3/13/2014 2:17:08 PM

The Unpredictable Nature of Arctic Fieldwork

Doing fieldwork in any location will always have its challenges. Ask any field biologist out there! Arctic fieldwork is no exception to this rule. The frigid cold temperatures, mounds of snow, and icy winds make working outdoors very rugged indeed.

We started our spring field season in Churchill, Manitoba, approximately two weeks ago. Our goal is to locate as many family groups as possible before females begin to head far out on the sea ice with their young cubs. Weather conditions prevented us from flying for nearly a week though - frigid cold air temperatures hovered around -30 Celsius with even colder wind chills. This made working on cubs unsafe and so we decided to wait out the cold weather.

Today was our fourth day of flying through Wapusk National Park in search of females coming out of their dens and moving along the coastline. We spent much of our time searching for tracks and following them closely, making dips and turns in the air - a fun ride indeed! We did spot our first family group - a mom and her single cub - but they made a swift return to their safe and cozy den.

Despite our long hours coasting the skies (over thirteen hours so far), we have yet to see any more family groups. It may be that the frigid temperatures here are keeping moms and cubs in their dens a bit longer until conditions are less risky for the cubs, who have very low body fat at such an early stage in their life.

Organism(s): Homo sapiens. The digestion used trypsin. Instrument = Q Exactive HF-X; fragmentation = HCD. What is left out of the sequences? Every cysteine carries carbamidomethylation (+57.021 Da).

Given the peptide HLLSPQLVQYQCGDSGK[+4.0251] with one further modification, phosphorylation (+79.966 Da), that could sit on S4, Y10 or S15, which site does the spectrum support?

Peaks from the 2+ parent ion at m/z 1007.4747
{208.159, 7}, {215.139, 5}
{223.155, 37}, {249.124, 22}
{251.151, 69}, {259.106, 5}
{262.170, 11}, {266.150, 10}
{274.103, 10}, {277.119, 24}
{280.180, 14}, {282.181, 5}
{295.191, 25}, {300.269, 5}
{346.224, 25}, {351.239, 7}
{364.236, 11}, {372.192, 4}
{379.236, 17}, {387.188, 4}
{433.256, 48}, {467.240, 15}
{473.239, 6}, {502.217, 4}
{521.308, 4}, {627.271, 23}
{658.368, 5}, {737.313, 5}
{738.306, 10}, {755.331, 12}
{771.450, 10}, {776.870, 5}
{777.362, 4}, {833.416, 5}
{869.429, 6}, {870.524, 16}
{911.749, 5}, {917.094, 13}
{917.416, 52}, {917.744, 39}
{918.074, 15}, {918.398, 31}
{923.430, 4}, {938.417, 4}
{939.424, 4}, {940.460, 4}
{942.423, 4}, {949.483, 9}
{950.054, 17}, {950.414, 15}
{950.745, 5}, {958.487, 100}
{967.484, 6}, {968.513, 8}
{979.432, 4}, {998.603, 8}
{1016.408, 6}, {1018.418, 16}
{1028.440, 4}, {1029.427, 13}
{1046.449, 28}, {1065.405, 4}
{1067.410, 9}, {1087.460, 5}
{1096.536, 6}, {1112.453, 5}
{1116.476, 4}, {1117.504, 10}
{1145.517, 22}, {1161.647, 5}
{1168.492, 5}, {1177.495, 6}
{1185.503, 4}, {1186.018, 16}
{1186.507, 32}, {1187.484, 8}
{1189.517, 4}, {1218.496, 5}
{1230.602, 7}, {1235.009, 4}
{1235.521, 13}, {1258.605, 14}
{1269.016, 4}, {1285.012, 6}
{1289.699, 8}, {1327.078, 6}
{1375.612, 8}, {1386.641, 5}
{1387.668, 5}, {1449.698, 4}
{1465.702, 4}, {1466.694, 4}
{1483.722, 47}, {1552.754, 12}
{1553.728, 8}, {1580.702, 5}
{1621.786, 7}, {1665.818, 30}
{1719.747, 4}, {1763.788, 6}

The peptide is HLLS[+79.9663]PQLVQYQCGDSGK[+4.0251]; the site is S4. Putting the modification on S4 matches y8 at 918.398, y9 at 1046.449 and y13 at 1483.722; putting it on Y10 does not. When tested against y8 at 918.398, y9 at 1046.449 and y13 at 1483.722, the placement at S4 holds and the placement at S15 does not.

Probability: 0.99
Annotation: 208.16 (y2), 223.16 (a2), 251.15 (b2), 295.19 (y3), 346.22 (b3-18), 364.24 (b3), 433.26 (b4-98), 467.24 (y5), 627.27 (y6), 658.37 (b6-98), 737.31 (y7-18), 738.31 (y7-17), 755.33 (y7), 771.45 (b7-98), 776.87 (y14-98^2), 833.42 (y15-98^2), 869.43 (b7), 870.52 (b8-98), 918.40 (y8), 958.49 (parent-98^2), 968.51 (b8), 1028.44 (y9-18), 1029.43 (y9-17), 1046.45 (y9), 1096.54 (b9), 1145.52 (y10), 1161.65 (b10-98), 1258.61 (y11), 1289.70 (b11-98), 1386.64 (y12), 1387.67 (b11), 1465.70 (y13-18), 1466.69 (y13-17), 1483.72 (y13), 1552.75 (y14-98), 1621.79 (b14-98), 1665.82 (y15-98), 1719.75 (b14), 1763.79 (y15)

It is important for us to monitor polar bears during this time of year because it allows us to target a very special group: adult females and cubs. My research objectives are to determine the diet composition and body condition of this particular group and, using a 20-year historical dataset, identify potential shifts that may be occurring in this region due to declining sea ice coverage.

Adult females require a substantial amount of energy reserves, which they gather during the seal pupping period (April - May) far out on the sea ice. The fat and energy they store is then used to support pregnancy, birth, and especially lactation as polar bear milk is very high in fat. Using a small biopsy sample taken from the rump of each female, we can identify specifics in her diet and her overall body condition (or total fatness) and assess how this is reflected in her reproductive success (like litter size and cub mass) over a long-term scale. It is possible that an earlier sea ice breakup reduces the foraging window for female polar bears, meaning they will come ashore with less body fat and therefore less energy reserves to raise their cubs.

Our research objectives here in Churchill are ongoing. Each day that we get to head out in the field in search of family groups is very important, as every little bit of information we gather helps to create a clearer picture of what exactly may be occurring with the Western Hudson Bay polar bear subpopulation. We will continue to hope for excellent weather conditions and are eager to work on our first family group of this season.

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